Are you, as an expat, considering opening a bank account in the Philippines? If so, you’re probably wondering the following: “Are Bank Accounts in the Philippines Insured?” Good question.
Here’s what the Philippine Deposit Insurance Corporation, PDIC, has to say:
Effective June 1, 2009, the maximum deposit insurance coverage is P500,000 per depositor. All deposit accounts by a depositor in a closed bank maintained in the same right and capacity shall be added together.
All the four deposit accounts (i.e., Account Nos. 1 to 4) are owned by the same person, Juan Dela Cruz, and maintained in the same Bank (Head Office and all its Branches), thus, the balance of the accounts will be added together, as they are maintained in the same right and capacity, regardless of account type and banking unit/branch.
Total amount of insured deposit cannot exceed P 500,000.00, the Maximum Deposit Insurance Coverage (MDIC).
Of the total balance of P 900,000.00, the amount insured is P 500,000.00 and the uninsured amount is P 400,000.00.
Deposits in Several Banks
If I have deposits in several different insured banks, will my deposits be added together for insurance purposes?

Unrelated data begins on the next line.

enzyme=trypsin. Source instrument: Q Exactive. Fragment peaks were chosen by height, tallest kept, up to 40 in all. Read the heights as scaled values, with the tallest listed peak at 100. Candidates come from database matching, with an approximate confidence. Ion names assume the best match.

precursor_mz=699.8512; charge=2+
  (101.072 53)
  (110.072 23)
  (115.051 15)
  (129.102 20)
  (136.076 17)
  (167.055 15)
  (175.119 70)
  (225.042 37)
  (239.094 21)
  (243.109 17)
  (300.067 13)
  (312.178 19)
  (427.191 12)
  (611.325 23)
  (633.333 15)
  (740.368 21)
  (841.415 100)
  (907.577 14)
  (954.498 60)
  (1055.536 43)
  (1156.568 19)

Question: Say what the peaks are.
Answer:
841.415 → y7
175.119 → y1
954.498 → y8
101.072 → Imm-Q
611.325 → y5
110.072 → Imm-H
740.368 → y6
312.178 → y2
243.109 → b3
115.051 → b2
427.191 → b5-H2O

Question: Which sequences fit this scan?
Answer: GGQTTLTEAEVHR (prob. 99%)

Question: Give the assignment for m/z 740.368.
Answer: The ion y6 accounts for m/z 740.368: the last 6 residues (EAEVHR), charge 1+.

No. Deposits in different banking institutions are insured separately. However, if a bank has one or more branches, the main office and all branch offices are considered as one bank.
Thus, if you have deposits at the main office and at one or more branch offices of the same bank, the deposits are added together when determining deposit insurance coverage, the total of which shall not exceed P500,000.
OK, well, that sounds like you might not want to put all your eggs in one basket, huh?
Graphic source: mamumediaall.com
Are all banks members of PDIC?
Membership of banks to PDIC is mandatory; hence, all operating banks are members of PDIC.
Under R.A. No. 9576, the PDIC may propose to adjust the MDIC, subject to the approval of the President of the Philippines, in case of a condition that threatens the monetary and financial stability of the banking system that may have systemic consequences.